In Gaelic.

It's a training tool that belonged to a school. The letters represent the motions of the combatant. Straight lines indicate elevated vertical attack and arches indicate horizontal attack. The letters also indicate foot placement.

Alpine inscription is easy to read: BENE-DOXO-FTIS-SCS-DIC-EC-MTINIUSCS-DNI
BENEDictemus DOmine (X)Christe Omnipotens
FTIS - Fraternitis?
SanCtuS
Domine Iesu Christe
EC-ECCE
MarTINIUS
SanCtuS
DNI-DomiNI

First of all, we need to understand, that several medieval manuscripts uses for the name of Christ first greek letters, like XPUS = Christus (XPUM=Christum).

N-DXO-X-GH-WDR(A?)-GH-DXO-RVI

N - "Nomine" or "nostrum"
DXO - Domine Xpe Omnipotens = Domine Christe omnipotens (from medieval Oration: "Domine Christe, deus omnipotens")
X - I do not know native latine words strating from X. But it is possible, that this is "first sounds letter" from word like "exoratio" or "exalto".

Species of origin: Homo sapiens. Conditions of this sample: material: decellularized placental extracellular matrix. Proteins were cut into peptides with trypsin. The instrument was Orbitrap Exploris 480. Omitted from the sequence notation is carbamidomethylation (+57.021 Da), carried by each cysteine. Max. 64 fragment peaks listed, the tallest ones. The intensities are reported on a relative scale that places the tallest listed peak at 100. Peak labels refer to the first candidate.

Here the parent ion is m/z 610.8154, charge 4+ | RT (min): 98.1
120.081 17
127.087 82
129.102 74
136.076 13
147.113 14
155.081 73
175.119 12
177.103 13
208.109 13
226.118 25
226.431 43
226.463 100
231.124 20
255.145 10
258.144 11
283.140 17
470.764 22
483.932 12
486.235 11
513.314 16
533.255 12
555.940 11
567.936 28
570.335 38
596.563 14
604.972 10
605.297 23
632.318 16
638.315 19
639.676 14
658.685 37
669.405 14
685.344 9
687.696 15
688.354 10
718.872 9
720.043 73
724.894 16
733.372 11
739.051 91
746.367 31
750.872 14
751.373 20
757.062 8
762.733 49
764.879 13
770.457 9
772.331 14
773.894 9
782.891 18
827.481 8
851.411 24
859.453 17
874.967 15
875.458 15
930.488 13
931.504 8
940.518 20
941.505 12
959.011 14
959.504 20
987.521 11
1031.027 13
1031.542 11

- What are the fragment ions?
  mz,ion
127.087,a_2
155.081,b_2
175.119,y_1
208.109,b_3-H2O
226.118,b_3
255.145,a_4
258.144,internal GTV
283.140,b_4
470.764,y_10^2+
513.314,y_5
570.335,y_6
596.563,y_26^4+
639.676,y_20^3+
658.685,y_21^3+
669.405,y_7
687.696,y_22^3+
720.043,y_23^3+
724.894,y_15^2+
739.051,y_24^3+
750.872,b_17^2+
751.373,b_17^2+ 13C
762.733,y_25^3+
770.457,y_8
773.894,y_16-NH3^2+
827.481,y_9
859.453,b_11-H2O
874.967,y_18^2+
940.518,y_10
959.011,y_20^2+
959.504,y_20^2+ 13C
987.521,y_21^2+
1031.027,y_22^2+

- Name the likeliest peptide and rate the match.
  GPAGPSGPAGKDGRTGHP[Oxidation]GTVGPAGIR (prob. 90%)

GH - Gloria et Honor (honos) = Gloria and Honour
WDR(A?N?) - maybe this is "mihi" and first letters of knight's name
R - possible "Redemptor" or "Rex"
V - "vivit" or "vivorum", but better: "vincit".
I - possible "inimicus" - enemies (or Immortalis)

So, this inscription is means something like: "(in the) Name of Lord Crist almighty (I) ask glory and honour for me (NN), Lord Christ almighty Redeemer (who) alive..."

The end is possible to be: "... Domine Christe Omnipotens Rex vincit inimicus" (Lord Christ Almighty win(s) enemies).
Or better: DXO-RVI is the paraphrase from "Christus vinsit Christus regnat Christus imperat" - Regnat-Vinsit-Imperat = RVI
Nostrum Domine Christe Omnipotens eXaltavit Gloria et Honori WD(?)
Glorios et Honos Dominus Christus Omnipotens Regnat Vincit Imperat